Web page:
Social engineering in cybersecurity and information security is the process of manipulating human psychology or behavior, tricking unsuspecting victims into performing certain actions or revealing sensitive information. Once the victim performs the desired action, it creates security holes for threat actors to slip through. They also use shared information to gain access to an organization’s network and data without being detected. According to the World Economic Forum’s (WEF) Global Cybersecurity Outlook 2022 report, social engineering emerged as the second biggest concern for global cyber leaders, with ransomware being their top concern.

The global pandemic has provided the perfect conditions for an increase in social engineering attacks. The world has shifted from face-to-face communication to using digital mediums, such as email, video calls, text messages, and instant messaging to interact, which are goldmines for cybercriminals. It’s no surprise that social engineering threats have increased by 270% in 2021.

Today, with organizations transitioning to a hybrid work environment, on-premises vulnerabilities are returning. Less physical presence in the workplace means less “eyes” and less physical security for people. IT admins have become too used to servers being “secured” by obscurity, and assume they can leave root passwords unchanged since no one has been in the building. Additionally, as the global workforce has been working from home for almost two years now, most employees do not recognize everyone or even individuals in their own departments. Opportunity-seeking threat actors could use “classic” social engineering to break into buildings during smoke breaks or force their way into an office building. This makes it extremely easy to plug USB drives containing malware into computers or other media locations.

What weakness does social engineering exploit?

Cybercriminals have found simple methods to exploit weak spots in humans rather than finding vulnerabilities in a company’s IT infrastructure. Instead of hacking into an organization’s networks and systems, social engineering attacks aim to exploit human nature or qualities such as trust, greed, obedience, kindness, curiosity, etc. Why attack infrastructure directly when you can just use people to walk through or around it?

Social engineering attackers or social engineers patiently hope that at least one individual, say, in an organization of 100 employees or 1,000 employees, makes a mistake. One wrong move – clicking a malicious link or downloading a malware-infected attachment – ​​is enough for an attacker to breach an organization’s security perimeter to steal data or deploy malware. They rely on genuine communication with employees to convince them to disclose valuable information or act as the perpetrator intended. The techniques used in social engineering can be simple yet very persuasive. Threat actors can pose as someone employees trust or entice them with something they want in exchange for something the scammers need. In 2020, cybercriminals used AI to clone the voice of the manager of a company, which was used to convince the manager of a bank in the United Arab Emirates to transfer $35 million.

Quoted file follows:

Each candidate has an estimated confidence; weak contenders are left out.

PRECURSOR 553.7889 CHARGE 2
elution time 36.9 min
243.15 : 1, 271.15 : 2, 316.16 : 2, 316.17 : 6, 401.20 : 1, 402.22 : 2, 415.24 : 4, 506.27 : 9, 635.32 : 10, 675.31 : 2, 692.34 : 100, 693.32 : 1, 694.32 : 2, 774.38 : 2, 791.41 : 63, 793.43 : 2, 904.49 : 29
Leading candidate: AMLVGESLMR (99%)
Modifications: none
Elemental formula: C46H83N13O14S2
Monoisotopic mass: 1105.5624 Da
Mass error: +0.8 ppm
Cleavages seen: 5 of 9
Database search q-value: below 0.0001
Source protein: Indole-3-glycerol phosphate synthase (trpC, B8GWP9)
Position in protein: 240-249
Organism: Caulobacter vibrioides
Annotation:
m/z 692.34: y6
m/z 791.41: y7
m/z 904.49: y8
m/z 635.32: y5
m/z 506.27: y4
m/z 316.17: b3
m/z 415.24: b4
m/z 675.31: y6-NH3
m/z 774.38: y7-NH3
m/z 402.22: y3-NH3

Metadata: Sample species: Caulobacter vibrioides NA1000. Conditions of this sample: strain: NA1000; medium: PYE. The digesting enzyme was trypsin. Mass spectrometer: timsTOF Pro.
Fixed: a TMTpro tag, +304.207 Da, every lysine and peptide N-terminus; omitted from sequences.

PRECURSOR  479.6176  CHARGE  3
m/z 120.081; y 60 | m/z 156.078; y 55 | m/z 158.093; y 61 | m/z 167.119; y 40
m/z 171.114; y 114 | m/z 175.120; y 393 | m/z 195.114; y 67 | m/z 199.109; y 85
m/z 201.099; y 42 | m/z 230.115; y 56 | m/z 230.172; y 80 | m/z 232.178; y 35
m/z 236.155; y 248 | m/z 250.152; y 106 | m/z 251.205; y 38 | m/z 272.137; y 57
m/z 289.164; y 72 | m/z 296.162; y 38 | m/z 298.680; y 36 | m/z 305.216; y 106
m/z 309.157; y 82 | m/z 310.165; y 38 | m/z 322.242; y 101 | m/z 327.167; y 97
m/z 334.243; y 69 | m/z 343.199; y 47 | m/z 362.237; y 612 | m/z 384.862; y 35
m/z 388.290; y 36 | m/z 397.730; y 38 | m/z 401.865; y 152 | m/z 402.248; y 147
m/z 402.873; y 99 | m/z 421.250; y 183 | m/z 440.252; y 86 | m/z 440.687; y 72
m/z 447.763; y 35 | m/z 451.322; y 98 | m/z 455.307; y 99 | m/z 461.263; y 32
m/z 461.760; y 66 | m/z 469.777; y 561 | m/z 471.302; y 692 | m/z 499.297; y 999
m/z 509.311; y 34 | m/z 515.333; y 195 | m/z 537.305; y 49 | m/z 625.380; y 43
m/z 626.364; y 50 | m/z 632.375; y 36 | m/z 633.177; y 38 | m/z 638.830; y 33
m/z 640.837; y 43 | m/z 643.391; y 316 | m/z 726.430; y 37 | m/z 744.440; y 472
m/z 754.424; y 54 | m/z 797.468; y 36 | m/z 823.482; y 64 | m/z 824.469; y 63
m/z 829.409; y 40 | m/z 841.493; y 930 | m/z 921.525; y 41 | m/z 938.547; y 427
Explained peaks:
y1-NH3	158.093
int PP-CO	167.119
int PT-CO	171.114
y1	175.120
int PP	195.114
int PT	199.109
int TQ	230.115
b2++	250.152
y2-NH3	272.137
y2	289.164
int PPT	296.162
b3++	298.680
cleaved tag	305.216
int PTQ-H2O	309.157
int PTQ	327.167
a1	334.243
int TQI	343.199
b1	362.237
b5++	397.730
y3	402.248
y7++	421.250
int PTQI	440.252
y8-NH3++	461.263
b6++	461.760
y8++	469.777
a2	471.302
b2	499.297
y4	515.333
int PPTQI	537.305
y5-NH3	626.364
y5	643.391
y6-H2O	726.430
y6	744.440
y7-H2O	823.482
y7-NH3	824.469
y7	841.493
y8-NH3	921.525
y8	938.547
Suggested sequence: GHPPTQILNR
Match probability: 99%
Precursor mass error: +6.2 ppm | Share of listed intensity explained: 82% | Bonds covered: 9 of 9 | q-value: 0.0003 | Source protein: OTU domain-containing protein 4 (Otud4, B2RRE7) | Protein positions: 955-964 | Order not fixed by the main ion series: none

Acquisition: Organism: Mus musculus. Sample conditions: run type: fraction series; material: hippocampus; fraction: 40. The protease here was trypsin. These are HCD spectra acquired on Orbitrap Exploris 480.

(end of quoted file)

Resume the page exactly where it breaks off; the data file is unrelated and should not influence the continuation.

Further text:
What are the different types of social engineering attacks?

Humans are bound to make mistakes, which also makes social engineering very successful. Over the years, social engineers have developed new and complex techniques to exploit human error. Many of these methods have proven successful, as the statistics above show. Below are some common types of social engineering attacks that every business and individual should be wary of.

Phishing

Phishing is the most widespread and common type of social engineering attack. This method attempts to exploit human error by using malicious emails, attachments, and links to collect credentials, distribute malware, or perform various insidious actions. Malicious emails may appear to come from a company’s IT department, asking its employees to change their passwords immediately. Such emails may appear legitimate and may be more difficult to detect. In a recent cybersecurity incident, threat actors managed to hack the email of an employee belonging to Kaiser Permanente, the largest nonprofit health plan provider in the United States. The event led to the disclosure of sensitive health information of approximately 70,000 patients. Here is an example of a phishing email: